Fearful Chow

Training and behavior topics, guidelines, and tips for Chow Chows.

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ChowServant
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Fearful Chow

Postby ChowServant » Fri Feb 21, 2014 10:13 am

We're thinking of adopting another Chow. She was found as a stray and has been living with an elderly couple. She is reportedly afraid of people, especially men, but is good with other dogs. It's sickening to think what the poor girl must have gone through to get in this state. Our current Chow, BooBoo is a supremely confident dog so although we've done a lot of training with him we don't have experience in helping a dog get over this type of fear.
Anyone out in ChowLand have suggestions about getting her to accept and develop trust in her new home and family?
Thanks in advance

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Pinoy51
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Re: Fearful Chow

Postby Pinoy51 » Sat Feb 22, 2014 12:20 am

to reverse fear in dogs requires patience and dedication. you need to find out what triggers the fear and show your four legged friend that being afraid is unnecessary. But as always, dogs are slow learners, so it wil require many attempts before change happens. It is best if you can combine the feared situation with pleasant experiences.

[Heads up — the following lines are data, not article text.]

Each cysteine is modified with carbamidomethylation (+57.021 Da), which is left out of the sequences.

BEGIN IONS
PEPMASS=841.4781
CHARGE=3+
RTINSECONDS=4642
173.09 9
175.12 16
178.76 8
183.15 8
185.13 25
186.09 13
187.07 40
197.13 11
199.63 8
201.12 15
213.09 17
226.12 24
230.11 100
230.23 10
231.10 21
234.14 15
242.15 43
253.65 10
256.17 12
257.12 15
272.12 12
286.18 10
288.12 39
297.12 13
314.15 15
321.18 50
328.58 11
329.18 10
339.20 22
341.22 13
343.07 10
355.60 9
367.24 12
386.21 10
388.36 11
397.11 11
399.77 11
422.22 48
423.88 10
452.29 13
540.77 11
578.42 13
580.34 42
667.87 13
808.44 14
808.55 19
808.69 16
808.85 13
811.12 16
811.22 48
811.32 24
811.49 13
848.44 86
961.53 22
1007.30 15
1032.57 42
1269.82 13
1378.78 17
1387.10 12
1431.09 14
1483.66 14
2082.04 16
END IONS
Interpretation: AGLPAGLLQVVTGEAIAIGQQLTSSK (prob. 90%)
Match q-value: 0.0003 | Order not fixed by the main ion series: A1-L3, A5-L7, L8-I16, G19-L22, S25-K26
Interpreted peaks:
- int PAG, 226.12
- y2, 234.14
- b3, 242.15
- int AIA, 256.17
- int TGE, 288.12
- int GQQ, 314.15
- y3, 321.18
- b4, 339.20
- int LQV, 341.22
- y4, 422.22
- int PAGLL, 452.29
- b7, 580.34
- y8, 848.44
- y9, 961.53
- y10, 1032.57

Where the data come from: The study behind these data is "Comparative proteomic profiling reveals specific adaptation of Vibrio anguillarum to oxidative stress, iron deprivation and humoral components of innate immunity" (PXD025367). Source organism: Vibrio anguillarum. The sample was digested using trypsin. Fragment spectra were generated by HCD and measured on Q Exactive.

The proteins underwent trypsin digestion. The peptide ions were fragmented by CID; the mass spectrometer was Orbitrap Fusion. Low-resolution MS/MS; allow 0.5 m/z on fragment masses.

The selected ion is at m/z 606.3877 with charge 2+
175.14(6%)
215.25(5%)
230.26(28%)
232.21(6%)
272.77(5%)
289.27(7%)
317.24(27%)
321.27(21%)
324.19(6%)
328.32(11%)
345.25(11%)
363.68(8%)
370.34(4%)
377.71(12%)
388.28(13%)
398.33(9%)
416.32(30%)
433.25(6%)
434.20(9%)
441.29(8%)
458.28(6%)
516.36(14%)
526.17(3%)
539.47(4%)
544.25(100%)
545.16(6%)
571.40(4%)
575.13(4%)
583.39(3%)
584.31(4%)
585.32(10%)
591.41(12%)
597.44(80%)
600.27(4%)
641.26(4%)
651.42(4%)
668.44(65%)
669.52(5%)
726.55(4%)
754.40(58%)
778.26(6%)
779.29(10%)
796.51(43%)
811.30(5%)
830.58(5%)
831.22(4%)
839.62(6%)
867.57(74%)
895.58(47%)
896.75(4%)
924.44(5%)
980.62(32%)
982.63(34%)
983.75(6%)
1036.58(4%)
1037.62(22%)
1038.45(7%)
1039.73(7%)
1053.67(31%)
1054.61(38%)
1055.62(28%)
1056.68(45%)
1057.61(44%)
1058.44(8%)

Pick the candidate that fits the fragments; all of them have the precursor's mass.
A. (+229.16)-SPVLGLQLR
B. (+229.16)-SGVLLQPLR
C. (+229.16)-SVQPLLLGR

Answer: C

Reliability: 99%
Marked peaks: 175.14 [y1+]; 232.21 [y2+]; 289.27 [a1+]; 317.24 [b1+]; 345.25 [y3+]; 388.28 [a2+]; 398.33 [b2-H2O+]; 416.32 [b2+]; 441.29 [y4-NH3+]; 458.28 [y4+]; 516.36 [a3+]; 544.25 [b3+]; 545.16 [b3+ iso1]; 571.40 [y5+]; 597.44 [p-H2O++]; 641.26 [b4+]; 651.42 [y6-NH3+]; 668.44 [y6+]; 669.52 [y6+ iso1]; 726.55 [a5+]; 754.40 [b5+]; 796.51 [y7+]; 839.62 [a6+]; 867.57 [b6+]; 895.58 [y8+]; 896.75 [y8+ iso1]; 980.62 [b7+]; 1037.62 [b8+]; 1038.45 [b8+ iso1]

For example: fear of explosive noises, fire crackers, shooting etc.
expose the dog gradually to similar noises and praise him if he remains calm and give treats. increase the distraction gradually and decrease treats and praise until being exposed to explosive noises doesn't trigger any panic reaction anymore.
Sounds simple but as mentioned requires many attempts and patience.
trust in her new home is much easier to establish, just provide to her needs. be a calm, assertive leader and she will be a perfect companion within no time, but her fears will show for a much longer period.
Good luck with the rehab.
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Pinoy51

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JammyJoy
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Re: Fearful Chow

Postby JammyJoy » Sun Feb 23, 2014 5:41 pm

Maybe she lacks socialization with men. Or there's also a possibility that a man has abused her before.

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Re: Fearful Chow

Postby Doppler » Tue Feb 25, 2014 11:57 pm